10:25 a.m. / 2:25 a.m.  Panel I: The Key to Global Growth: Empowering Women Entrepreneurs Through Training and Technology
Compelling evidence shows that empowering women economically and fostering women’s entrepreneurship can further stability and growth around the world. Globally, women own approximately 25 to 33 percent of all private businesses in the formal economy, but they generally do not own the means of production and secure less than one percent of the business contract opportunities. Women invest up to 90 percent of their earnings on their families as compared to men who invest 30 to 40 percent of their earnings. Advancing women entrepreneurs is a strategic approach to building stronger communities, stable societies and sustainable economies. In Africa, where it is predicted that seven of the world’s 10 fastest growing economies will emerge over the next five years, financial inclusion is critical to fostering sustainable growth. The panel explores and spotlights ways that key stakeholders, including private, public and nonprofit sectors are effectively applying technology to advance Africa’s development and improving lives of women through entrepreneurship. The session emphasizes the most effective methods and innovations that propel women entrepreneurs, including mobile technology, skills training, business development, access to capital and mentoring, and shares stories of how First Ladies are advocating for women’s entrepreneurship.

Introduction
Emma Cochrane, Vice President, Asia Pacific, Africa and Power, ExxonMobil Gas and Power Marketing

Moderator
Mrs. Cherie Blair, 
founder, Cherie Blair foundation for Women

Panelists
Happiness Mchomvu,
Manager, Women Entrepreneurship Development
Sabetha M.J. Mwambenja,
 Managing Director, Covenant Bank for Women (Tanzania) Ltd.
Ory Okollah,
 Director of Investments, Omidyar Network

11:30 a.m. / 3:30 a.m.  Break

11:45 a.m. / 3:45 a.m.  Panel II: Subsistence to Security: 
Providing opportunities and Improving Agricultural Outcomes for Female Farmers
Research reveals that the majority of those who produce, process and market Africa’s food are women. In sub-Saharan Africa, women contribute 60 to 80 percent of the labor in both food productions for household consumption and for sale. While women are at least half of the workforce in agriculture, their access to resources such as land, credit and other services in rural communities continues to be limited, and inequality in different agriculture value chains is a substantial challenge. A Food and Agriculture Organization study found that national agricultural output could increase by as much as four percent if female farmers were granted equal access to resources like land and fertilizers. This panel addresses the most effective and innovative strategies to overcoming gender disparities and increasing women’s roles in agricultural development. Specifically, this panel highlights programs and technologies that are providing access to consumer markets, improving farming techniques and using technology to increase yield and accelerate productivity. Finally, the panel highlights how governments, nonprofits and corporations can move the focus on agriculture beyond development and towards business growth, economic opportunity and food security.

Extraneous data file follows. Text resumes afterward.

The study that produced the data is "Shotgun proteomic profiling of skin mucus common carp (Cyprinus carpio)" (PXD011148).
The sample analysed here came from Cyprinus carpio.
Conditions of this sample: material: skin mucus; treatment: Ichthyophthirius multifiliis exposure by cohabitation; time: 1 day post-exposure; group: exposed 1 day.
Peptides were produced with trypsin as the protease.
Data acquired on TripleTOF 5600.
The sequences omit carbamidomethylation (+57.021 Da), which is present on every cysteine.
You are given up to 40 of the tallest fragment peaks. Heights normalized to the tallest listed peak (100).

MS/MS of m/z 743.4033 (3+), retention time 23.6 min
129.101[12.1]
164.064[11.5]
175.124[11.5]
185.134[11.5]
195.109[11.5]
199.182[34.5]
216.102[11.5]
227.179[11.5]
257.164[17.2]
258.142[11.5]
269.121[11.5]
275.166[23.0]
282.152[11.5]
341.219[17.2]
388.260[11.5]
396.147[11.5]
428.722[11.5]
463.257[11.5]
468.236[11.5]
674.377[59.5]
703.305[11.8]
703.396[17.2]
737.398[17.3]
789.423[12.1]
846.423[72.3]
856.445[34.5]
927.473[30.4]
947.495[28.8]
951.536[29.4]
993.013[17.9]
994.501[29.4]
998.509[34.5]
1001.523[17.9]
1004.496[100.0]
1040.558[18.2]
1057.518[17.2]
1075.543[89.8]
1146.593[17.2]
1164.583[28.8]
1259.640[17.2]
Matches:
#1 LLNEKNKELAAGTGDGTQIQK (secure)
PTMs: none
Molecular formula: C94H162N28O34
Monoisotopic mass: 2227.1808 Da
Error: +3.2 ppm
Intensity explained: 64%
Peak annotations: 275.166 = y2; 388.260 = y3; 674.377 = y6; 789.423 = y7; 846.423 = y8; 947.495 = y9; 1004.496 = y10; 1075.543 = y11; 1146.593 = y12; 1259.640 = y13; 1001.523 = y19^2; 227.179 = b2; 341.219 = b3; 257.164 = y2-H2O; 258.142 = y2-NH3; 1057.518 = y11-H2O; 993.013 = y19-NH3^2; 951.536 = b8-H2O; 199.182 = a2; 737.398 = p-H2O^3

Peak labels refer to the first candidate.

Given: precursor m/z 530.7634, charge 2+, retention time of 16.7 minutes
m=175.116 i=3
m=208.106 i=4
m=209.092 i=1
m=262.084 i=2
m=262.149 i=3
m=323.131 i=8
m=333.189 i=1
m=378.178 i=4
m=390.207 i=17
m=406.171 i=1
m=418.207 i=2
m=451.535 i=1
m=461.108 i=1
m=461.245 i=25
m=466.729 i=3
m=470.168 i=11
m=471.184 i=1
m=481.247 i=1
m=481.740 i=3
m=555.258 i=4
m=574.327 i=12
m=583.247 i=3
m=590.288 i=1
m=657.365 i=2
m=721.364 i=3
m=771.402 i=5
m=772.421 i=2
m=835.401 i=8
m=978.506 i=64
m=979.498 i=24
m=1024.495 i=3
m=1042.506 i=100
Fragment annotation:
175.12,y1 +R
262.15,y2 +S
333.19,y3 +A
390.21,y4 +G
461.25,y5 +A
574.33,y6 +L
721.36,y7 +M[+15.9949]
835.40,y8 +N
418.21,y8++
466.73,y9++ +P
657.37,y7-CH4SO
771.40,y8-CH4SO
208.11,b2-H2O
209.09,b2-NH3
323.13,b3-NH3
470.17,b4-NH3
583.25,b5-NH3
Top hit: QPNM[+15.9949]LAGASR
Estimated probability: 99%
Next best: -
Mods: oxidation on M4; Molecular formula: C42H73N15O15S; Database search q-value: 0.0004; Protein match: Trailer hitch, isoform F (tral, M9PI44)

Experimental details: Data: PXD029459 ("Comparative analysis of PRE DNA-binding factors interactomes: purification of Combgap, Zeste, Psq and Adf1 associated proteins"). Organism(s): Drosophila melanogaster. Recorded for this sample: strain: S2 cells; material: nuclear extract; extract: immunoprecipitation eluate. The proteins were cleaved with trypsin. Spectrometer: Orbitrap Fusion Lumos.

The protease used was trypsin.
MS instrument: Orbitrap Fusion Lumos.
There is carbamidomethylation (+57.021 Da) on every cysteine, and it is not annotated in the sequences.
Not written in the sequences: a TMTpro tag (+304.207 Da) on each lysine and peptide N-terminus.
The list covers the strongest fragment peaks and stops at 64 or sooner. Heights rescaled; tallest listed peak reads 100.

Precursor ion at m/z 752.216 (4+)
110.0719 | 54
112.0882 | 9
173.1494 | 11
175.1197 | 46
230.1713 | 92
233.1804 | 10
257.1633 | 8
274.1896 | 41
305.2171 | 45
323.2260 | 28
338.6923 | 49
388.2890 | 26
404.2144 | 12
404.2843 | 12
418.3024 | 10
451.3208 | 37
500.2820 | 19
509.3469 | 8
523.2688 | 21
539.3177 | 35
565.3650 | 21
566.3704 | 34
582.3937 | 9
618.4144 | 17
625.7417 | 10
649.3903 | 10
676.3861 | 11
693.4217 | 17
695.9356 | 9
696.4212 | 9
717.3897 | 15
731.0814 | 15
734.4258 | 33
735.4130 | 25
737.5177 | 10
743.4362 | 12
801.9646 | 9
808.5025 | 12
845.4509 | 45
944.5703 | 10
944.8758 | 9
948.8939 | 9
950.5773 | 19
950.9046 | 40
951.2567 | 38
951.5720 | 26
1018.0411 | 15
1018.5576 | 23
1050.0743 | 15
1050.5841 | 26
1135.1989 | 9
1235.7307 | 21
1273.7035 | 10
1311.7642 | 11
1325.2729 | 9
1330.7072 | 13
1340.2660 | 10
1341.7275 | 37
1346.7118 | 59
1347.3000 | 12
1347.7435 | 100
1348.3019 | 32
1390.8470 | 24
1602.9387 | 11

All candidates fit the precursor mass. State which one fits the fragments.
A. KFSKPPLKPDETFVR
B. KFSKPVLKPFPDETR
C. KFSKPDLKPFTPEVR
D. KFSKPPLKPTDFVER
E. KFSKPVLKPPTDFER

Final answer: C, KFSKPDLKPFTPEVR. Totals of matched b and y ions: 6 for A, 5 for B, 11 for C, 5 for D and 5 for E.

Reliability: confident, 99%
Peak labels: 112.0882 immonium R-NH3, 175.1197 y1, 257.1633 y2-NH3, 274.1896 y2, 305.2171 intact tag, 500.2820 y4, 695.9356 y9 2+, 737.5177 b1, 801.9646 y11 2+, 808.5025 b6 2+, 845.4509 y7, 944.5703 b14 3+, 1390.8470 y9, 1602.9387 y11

Moderator
Dr. Jemimah Njuki, 
Global Coordinator, Pathways and CARE Tanzania’s Women in Agriculture Program

Panelists
Martin Fisher,
 co-founder and CEO, Kickstart International
Josephine Okot ,
managing director, Victoria Seeds Ltd
Mary Rono, 
Dairy Farmer, Land o’ Lakes Beneficiary, Kenya
Sherry-Lee Singh,
 Project manager, Massmart Supplier Development Fund

Wednesday, July 3

Times in Dar es Salaam (UTC +3) / Central Daylight Time (UTC -5)

9:00 a.m. / 1:00 a.m.  Remarks by President George W. Bush